Skindancing is indeed so jam-packed with ideas, the reader can fear missing something. ‘Quappen’ is not, after all, one of Richardson’s made up words. Google reveals that it is a fish (and an articulated loader). Cernunnos may be familiar but what about Youwarkee? Not having a broad enough vocabulary – or a classical education – can feel intimidating. Nevertheless, the pleasure of the language and the accessibility of so many of the ideas means the reader doesn’t have to have a dictionary – or internet connection – at hand to be able to delight in this collection.

Deepening this enjoyment are the moments of beauty where jokiness is put aside and a more profound emotional connection can be made, arguably because language is so effectively serving the idea.

She will lick what she births
into a mix of huffs and words,

It is in these moments in particular where the human and the animal fuse, where a transformation occurs in both directions. Ultimately, Skindancing is poetry of celebration and of warning. Of knowing what we have been, what we are and what we may become.

contrast to Richardson’s Skindancing, language is subservient to the idea in Helen Moore’s Ecozoa, at least initially. Language is used as a tool for communicating a point directly, as if there isn’t time to employ poetic devices. The message must be communicated, got across and understood:

Oil, synthetic crude
which brokers world warming, hunger, war
and ecocide, the international crime;
ecocide, destruction of life.

Watching the video version of Kali Exorcism on YouTube, the reason for this approach falls into place. This is prose-poetry that is to be performed, almost sung. It’s a chant, a wake-up call, a call to action. This is a text for street-shouting, a handbook for getting angry and refusing to accept ‘modern-day culture, which promotes apocalypse as our most likely future’, as Moore writes in her end notes.

Ecozoa is divided into four sections: Tharmas, Urizen, Urthona, Luvah. These are the four zoas of William Blake’s personal mythology, borrowed from the Book of Exekiel in the Old Testament where zoa is apparently the name of the four creatures who pull the chariot of God’s spirit. Without a thorough understanding of Blake’s mythology, it is perhaps best to read Ecozoa with Moore’s own explanation in mind, again presented in her handy end notes. She writes that Blake’s work ‘points to the power of the imagination in addressing the ecological crisis we face.’ She notes that ‘Blake’s vision of the rebalanced “four zoas”’ enable ‘fear and limited thinking to fall away, opening up liminal spaces where our love of freedom can flourish and we can sense the evolving futures we most desire.’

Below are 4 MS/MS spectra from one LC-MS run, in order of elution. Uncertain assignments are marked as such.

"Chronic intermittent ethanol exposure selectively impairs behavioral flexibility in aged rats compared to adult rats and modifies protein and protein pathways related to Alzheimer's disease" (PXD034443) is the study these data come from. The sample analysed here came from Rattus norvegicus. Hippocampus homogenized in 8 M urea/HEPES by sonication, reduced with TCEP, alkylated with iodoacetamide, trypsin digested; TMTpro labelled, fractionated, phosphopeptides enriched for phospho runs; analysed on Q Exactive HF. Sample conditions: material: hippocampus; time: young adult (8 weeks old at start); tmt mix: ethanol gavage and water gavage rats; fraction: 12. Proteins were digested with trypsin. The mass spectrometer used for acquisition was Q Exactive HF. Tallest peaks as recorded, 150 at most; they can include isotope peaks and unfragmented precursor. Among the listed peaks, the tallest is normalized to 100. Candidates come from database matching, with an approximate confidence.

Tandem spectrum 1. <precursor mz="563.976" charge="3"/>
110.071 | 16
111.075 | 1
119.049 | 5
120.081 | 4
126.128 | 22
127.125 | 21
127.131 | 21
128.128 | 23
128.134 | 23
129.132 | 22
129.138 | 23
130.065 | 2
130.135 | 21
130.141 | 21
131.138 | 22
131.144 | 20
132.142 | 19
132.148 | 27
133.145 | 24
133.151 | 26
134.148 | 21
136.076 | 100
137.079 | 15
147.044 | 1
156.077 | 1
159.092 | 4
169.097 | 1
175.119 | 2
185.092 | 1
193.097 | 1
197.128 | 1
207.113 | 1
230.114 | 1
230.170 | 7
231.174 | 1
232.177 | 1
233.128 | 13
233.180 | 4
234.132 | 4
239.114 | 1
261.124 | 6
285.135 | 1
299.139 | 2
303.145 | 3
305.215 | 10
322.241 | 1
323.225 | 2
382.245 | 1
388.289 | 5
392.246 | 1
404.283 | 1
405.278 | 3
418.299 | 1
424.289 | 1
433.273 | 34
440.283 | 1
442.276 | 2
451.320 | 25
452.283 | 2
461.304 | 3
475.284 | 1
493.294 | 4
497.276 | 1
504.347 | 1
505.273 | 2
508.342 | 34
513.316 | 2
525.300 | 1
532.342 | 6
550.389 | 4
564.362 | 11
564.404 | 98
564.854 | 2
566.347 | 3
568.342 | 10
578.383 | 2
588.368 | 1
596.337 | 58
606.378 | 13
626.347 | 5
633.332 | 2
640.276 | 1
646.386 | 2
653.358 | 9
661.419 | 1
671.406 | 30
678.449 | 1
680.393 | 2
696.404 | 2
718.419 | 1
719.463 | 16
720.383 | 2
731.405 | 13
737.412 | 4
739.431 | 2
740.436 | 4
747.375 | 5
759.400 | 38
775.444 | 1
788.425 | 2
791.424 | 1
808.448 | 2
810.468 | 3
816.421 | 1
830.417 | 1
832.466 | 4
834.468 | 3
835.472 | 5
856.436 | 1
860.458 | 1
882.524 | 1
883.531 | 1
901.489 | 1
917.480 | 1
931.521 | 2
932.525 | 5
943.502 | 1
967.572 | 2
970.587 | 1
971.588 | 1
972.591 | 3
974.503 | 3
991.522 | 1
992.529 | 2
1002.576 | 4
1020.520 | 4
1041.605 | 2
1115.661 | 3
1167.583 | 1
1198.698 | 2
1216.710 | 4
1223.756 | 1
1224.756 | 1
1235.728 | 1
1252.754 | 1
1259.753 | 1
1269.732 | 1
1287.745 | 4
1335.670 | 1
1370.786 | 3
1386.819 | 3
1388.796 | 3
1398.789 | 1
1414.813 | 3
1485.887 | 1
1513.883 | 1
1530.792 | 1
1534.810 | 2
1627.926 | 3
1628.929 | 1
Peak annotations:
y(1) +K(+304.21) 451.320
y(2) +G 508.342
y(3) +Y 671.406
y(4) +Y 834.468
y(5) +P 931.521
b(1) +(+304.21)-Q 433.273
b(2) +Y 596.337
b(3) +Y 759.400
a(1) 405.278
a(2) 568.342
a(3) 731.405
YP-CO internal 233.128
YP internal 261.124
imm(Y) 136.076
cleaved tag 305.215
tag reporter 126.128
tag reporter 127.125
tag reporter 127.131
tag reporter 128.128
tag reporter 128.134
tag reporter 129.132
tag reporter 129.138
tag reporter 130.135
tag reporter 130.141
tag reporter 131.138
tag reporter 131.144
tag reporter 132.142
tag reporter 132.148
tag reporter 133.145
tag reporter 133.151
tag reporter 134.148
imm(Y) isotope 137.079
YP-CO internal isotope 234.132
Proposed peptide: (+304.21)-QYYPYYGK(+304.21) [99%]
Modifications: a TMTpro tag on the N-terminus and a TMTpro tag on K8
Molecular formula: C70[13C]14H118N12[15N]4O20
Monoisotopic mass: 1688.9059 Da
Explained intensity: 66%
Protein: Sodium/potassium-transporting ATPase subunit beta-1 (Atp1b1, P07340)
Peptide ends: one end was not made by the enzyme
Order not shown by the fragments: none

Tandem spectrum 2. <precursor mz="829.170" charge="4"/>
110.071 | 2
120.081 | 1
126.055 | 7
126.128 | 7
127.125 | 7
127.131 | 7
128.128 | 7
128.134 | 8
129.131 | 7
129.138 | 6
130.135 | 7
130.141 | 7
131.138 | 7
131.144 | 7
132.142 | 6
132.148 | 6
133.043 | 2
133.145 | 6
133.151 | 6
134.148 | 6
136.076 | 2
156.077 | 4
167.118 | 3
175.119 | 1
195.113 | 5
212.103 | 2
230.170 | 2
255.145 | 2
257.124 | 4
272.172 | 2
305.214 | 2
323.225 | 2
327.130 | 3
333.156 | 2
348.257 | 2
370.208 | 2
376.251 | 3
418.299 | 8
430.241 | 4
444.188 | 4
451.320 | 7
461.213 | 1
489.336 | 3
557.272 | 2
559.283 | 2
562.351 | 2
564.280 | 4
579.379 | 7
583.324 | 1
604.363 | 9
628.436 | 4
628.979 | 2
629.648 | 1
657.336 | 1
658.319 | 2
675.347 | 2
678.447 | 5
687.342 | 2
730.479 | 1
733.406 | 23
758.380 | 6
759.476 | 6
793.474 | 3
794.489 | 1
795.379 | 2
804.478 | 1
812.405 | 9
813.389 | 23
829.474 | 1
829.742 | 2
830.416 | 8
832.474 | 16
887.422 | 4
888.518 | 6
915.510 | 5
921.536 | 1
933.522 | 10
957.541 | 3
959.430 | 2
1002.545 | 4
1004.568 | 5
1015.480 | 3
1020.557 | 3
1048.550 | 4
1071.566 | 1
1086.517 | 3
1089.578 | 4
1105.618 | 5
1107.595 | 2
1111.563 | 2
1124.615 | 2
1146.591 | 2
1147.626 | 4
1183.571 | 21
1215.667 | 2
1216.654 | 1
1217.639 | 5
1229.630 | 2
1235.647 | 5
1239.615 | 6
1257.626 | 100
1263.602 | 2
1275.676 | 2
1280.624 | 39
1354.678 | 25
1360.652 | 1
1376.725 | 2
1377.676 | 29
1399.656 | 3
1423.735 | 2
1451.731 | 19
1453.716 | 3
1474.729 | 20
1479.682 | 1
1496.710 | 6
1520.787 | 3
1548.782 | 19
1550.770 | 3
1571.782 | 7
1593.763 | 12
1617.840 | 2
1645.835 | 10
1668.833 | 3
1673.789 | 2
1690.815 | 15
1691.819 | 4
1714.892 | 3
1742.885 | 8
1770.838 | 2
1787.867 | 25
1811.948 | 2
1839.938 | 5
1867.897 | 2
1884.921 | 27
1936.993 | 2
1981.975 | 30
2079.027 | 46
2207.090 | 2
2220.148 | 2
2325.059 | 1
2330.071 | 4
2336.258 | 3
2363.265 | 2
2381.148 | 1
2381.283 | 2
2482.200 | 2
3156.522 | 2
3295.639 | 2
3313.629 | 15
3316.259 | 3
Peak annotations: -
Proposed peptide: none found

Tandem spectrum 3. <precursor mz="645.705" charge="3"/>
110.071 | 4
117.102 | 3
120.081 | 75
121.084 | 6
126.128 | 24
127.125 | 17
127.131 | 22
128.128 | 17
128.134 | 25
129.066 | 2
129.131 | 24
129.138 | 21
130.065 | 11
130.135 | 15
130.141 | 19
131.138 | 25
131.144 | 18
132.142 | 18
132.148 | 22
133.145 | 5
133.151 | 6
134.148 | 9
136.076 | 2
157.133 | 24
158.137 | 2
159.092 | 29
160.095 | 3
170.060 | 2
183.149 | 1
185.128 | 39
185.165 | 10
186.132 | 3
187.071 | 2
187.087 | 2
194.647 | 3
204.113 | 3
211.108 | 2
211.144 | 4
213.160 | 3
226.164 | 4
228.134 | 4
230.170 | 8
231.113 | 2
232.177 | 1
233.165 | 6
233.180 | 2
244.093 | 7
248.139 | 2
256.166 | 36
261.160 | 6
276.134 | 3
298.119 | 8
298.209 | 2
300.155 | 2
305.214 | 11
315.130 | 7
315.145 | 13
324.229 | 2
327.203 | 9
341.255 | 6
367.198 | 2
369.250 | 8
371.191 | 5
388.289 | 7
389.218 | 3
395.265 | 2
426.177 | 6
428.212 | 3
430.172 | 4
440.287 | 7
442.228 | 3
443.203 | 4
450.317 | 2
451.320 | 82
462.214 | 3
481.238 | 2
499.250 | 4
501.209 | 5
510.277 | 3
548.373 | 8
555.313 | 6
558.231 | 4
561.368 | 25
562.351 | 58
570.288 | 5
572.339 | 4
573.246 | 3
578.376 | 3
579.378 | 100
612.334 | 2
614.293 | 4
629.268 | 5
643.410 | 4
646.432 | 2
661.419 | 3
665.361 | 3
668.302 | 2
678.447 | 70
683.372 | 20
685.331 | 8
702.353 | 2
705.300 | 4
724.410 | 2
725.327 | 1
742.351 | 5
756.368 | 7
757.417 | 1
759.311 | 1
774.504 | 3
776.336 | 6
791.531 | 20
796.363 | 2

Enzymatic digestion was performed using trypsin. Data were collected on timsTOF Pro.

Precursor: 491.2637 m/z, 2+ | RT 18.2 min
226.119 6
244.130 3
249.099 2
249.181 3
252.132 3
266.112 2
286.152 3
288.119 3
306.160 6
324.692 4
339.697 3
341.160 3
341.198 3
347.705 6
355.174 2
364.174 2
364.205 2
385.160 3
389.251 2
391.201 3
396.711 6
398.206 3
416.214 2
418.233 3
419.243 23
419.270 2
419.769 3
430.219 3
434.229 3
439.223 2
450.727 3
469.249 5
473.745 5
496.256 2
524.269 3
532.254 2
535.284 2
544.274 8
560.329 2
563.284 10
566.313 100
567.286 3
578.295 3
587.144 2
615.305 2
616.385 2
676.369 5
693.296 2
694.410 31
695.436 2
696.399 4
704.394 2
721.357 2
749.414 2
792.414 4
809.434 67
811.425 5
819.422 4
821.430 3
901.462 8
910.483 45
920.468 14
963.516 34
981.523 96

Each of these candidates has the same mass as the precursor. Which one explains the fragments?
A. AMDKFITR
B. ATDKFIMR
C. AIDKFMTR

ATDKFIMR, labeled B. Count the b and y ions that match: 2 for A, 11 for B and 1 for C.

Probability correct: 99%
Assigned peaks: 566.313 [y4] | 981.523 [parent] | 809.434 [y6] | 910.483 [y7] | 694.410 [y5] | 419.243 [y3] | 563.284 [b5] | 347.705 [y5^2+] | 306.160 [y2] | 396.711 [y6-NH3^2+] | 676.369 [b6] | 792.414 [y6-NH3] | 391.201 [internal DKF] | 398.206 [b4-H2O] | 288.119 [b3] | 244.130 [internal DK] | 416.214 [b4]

This is the trajectory of the collection, from rant to hope. There is a shift in poetic style from declamation to ode to lyricism. In the straight-titled Earth Justice, the camera, as it were, cuts away from a court transcript where oil companies are on trial over the Canadian tar sands to a description of swans and ducks on water. The poetry, when it comes, is dazzling:

Oil, that ancient sunlight. That liquid gold
Which fuels our fast-lane rage.

As the pages of Ecozoa turn, Moore allows more story. In ‘daughter of dodmen’ we are transported into the mind of a girl in Avebury in 2,700 BC whose tale of ‘women’s mysteries and menses’ absorbs us and engages us through the sound and rhythm of language that has an ancient tone:

afterwards we fired up our beacons on the roundy hills
and gladdened at the sight of other fires distantly beyond

It seems that story will always speak to many of us more clearly than intellectual reasoning can. Almost despite its title, in Climate Adaptation, # 2’, Moore moves soon to narrative, to the lyricism of a moonlit London where the inhabitants are forced to live by night because of unbearable daytime heat.

Humour too, more effective than haranguing, is a device Moore uses with enjoyably British cynicism to engage us. In ‘Cabinet of Curiosities’, well-worn phrases become exhibits in an auction.

Moral compass, 21st century, made in Taiwan.